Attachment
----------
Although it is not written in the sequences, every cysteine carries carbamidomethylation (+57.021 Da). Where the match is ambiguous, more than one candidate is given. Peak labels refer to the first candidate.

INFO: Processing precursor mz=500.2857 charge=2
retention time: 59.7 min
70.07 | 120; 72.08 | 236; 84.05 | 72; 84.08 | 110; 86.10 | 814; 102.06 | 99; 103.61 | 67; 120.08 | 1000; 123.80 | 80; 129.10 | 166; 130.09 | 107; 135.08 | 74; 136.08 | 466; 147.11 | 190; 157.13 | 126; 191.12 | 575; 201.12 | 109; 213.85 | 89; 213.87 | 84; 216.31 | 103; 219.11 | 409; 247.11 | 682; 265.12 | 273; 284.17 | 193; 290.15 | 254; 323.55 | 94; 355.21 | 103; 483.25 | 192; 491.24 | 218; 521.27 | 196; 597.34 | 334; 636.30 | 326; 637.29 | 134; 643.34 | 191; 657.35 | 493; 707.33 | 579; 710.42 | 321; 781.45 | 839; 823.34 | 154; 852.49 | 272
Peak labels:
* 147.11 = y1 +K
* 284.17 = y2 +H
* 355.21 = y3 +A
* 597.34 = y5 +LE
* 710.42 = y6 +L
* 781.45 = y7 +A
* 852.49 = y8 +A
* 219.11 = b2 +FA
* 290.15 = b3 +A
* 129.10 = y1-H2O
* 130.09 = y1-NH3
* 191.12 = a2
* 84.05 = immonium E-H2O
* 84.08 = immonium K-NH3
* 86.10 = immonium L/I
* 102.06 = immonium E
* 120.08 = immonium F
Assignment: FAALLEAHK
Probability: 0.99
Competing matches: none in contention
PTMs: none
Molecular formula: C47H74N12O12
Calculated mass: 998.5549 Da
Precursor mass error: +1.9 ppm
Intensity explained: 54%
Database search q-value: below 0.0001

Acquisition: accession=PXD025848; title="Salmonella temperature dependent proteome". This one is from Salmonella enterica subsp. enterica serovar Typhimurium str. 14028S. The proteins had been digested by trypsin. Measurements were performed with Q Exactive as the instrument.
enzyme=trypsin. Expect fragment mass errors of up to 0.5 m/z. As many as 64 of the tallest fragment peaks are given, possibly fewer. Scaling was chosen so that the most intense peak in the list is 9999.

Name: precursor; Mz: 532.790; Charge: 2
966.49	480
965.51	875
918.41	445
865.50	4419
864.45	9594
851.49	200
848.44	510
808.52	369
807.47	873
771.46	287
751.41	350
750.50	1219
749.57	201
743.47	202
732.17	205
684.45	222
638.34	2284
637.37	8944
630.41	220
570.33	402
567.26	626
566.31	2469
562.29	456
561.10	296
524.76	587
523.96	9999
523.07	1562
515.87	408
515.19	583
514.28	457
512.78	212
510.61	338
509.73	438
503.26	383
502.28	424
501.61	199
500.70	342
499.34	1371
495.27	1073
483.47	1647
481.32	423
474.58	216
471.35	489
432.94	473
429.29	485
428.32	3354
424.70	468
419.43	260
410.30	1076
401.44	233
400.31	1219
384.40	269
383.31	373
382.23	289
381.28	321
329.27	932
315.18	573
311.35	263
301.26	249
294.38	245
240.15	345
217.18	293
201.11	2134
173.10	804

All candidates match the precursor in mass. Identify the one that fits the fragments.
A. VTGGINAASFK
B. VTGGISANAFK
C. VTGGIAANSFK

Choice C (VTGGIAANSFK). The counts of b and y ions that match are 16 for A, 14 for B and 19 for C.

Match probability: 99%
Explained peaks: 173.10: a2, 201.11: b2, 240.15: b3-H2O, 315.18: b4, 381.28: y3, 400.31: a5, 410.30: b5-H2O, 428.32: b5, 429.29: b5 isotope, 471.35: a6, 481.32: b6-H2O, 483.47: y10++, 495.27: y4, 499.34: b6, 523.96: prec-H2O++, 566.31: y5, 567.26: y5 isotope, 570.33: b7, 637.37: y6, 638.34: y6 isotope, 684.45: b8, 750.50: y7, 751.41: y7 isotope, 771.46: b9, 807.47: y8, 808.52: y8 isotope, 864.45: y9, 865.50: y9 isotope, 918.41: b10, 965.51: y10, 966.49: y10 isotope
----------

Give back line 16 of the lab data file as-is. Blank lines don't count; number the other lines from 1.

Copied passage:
* 130.09 = y1-NH3